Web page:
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St Andrews University defends record on admitting students from poorer families

St Andrews University

Only one in three of the would-be students from poor families offered a place at St Andrews University takes it up, it has emerged.

The university divulged the figure after coming under attack from the National Union of Students (NUS) for taking on only 13 undergraduates from the most deprived parts of Scotland in 2010-11. Aberdeen and Edinburgh universities were also near the bottom of the list with 51 and 91 respectively.

By contrast, Dundee University had 195 students resident in areas in the bottom 20% of the Scottish index of multiple deprivations and city neighbour Abertay University had 257.

A St Andrews spokesman said: ”Like other universities, we are conducting a huge amount of outreach work, a range of innovative programmes and running summer schools to encourage bright young people from deprived areas to choose a university education. For as long as we do that in isolation however, our progress will be limited.

”If this challenge continues to be laid solely at the door of universities, it will never be properly met. It requires a concerted national effort on health, employment, housing and a culture of attainment at all levels of Scottish education to equip young people with the grades they need to gain entry and to succeed at university.”

The spokesman insisted: ”We cannot and will not compromise our academic standards and we agree with the NUS that places should go to those with the most talent and potential.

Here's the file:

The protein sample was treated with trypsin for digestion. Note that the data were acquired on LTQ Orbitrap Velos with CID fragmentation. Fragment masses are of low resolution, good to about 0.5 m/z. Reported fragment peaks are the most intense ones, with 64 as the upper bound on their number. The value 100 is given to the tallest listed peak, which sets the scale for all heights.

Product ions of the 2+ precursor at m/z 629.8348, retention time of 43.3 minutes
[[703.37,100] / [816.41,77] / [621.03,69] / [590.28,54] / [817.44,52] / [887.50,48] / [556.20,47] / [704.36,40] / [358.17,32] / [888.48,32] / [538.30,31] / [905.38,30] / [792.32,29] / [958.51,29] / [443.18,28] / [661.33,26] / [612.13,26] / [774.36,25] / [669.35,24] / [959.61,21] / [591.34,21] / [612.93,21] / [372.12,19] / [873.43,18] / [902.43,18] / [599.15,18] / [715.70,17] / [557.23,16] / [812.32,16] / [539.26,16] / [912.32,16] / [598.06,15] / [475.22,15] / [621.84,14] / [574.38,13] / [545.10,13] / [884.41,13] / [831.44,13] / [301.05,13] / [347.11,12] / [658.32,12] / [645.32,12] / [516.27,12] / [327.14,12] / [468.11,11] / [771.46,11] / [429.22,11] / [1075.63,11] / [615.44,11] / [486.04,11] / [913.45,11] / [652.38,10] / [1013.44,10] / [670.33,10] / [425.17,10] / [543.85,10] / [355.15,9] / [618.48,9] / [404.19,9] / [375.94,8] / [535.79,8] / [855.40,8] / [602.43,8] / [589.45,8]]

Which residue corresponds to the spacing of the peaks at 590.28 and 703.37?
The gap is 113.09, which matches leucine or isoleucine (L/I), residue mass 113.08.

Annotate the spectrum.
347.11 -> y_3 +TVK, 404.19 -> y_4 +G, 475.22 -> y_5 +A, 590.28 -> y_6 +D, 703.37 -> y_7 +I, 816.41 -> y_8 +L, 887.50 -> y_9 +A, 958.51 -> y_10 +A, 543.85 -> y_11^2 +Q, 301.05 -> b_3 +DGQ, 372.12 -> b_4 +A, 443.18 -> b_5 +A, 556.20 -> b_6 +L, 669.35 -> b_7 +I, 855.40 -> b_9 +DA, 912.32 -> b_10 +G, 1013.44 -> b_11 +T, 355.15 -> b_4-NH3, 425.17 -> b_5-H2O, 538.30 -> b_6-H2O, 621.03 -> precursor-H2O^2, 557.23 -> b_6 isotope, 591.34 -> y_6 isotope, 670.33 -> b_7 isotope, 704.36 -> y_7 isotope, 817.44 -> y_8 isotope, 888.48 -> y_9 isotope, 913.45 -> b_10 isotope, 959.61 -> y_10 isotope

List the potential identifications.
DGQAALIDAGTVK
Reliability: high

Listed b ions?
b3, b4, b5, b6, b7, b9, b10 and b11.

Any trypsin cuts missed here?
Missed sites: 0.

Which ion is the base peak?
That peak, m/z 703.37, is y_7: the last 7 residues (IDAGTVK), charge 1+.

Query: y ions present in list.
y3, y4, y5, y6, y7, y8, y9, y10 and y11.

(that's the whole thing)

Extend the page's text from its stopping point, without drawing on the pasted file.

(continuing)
”For every three offers St Andrews makes to students from deprived backgrounds in Scotland however, only one accepts, despite significant and increasing levels of scholarship support. ”Proportionately, we make more offers to students from deprived backgrounds than any other group.”

Alastair Sim, director of Universities Scotland, said universities are working to attract more students from poor households. Meanwhile, Patrick O’Hare, president of St Andrews Students Association, said he is in favour of financial penalties for universities that fail to meet targets for recruiting poor students.

A spokesman for Abertay University said: ”It’s no surprise that we should have one of the highest proportions of students from the most deprived areas in Scotland — widening access has been part of our DNA ever since we were founded in 1888 as the Dundee Technical Institute.”

Over at Dundee University, a spokesman said: ”We devote significant resources to widening access and encouraging potential students from all backgrounds to attend university.”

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